Fall Cattle Lice Treatments

Fall Cattle Lice Treatments

Cattle hair on fence from rubbing due to lice
Cattle leaving hair on fences and other objects from rubbing may be a sign of lice infestation. Photo credit Troy Walz.

Treating cattle for lice when it’s convenient—usually during preconditioning and preg-checking—isn’t necessarily the most effective approach.

While late summer and early fall endectocide (drugs that kill both internal and external parasitic insects) treatment may work on most internal parasites and horn flies, lice may escape.

Nebraska cattle are usually infested with more than one species of lice, and calves, yearlings and older poor-conditioned cattle usually have the heaviest lice infestations. Heavy louse populations can lower milk production, stunt growth, cause hair loss, an unthrifty appearance and anemia.

University of Nebraska and other studies indicate heavy lice populations (more than 10 lice/inch2) may reduce calf weight gains by as much as 0.21 lb/day. These studies also indicate calves fed at a higher nutrition level had lower lice populations and were affected less severely by lice than calves fed a maintenance ration.

Timing of Cattle Lice Control

Cattle lice are cold-weather insects, thriving during wintery conditions. During summer months cattle lice undergo a period of dormancy called estivation, when their reproduction is reduced significantly. Temperatures above 78° F in September, October and November will suppress louse development, because the cattle skin temperature will exceed 100° F.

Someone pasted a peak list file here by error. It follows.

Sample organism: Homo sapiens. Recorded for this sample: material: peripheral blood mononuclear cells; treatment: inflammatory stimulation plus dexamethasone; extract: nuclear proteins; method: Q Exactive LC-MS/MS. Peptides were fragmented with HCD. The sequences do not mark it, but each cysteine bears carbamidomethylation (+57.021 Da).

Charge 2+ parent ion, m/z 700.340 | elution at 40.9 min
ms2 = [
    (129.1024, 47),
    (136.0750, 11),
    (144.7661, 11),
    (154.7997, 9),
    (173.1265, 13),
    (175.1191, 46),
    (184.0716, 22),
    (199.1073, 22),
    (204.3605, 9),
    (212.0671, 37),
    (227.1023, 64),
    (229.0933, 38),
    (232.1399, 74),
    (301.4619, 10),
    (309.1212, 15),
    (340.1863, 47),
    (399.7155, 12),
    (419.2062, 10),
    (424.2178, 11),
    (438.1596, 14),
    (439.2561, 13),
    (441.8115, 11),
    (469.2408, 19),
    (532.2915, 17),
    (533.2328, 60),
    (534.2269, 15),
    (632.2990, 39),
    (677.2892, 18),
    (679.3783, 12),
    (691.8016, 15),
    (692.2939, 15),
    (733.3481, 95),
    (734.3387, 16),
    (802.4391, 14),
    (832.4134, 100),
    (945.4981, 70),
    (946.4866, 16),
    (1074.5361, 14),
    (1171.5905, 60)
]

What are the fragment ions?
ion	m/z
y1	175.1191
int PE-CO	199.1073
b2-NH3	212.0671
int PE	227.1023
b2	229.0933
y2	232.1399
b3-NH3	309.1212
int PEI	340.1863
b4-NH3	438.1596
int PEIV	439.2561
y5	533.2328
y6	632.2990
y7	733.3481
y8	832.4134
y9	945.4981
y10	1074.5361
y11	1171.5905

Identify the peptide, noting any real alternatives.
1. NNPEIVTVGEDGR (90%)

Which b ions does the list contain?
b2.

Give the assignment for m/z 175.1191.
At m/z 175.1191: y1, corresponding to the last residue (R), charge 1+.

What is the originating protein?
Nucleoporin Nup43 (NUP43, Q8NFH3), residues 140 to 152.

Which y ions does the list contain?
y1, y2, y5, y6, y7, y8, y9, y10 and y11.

If endectocide treatments are applied too early during a warm extended fall, like in 2021 and 2022, lice will develop slowly and can largely escape the endectocide treatment.

Later, when cold weather does set in, lice outbreaks can occur if the endectocide has broken down. Livestock producers who use a fall treatment strategy should monitor their cattle for signs of lice, especially during December, January, and February, and consider re-treating. However, using the wrong products at the time can do more harm than good.

Cattle Lice Treatment Options

Cattle lice treatment products fall into several categories: animal sprays, non-systemic (contact) pour-on, and endectocides (systemic pour-on, absorbed internally and systemic injectable). Some non-systemic pour-ons require just one application and some require two applications spaced 14 days apart. Systemic injectables work better on the three species of sucking lice than on the little red chewing louse. A systemic pour-on can effectively kill both chewing and sucking lice.

Using systemic control products between Nov. 1 and Feb. 1 is not advised as they may cause a host-parasite reaction from killing developing cattle grubs while they are in the esophagus or spinal canal of the animal. A systemic product used during fall weaning will not be a problem, and if a systemic product was used in the fall, a follow-up from November to February shouldn’t cause those issues, if it’s necessary.

Producers who did not use a systemic control product during fall weaning should consider using only non-systemic control products during this November to February time frame. If replacement animals are brought into a herd during the winter months they should be examined for lice. If present, the animals should be isolated and treated before introduction into the existing herd.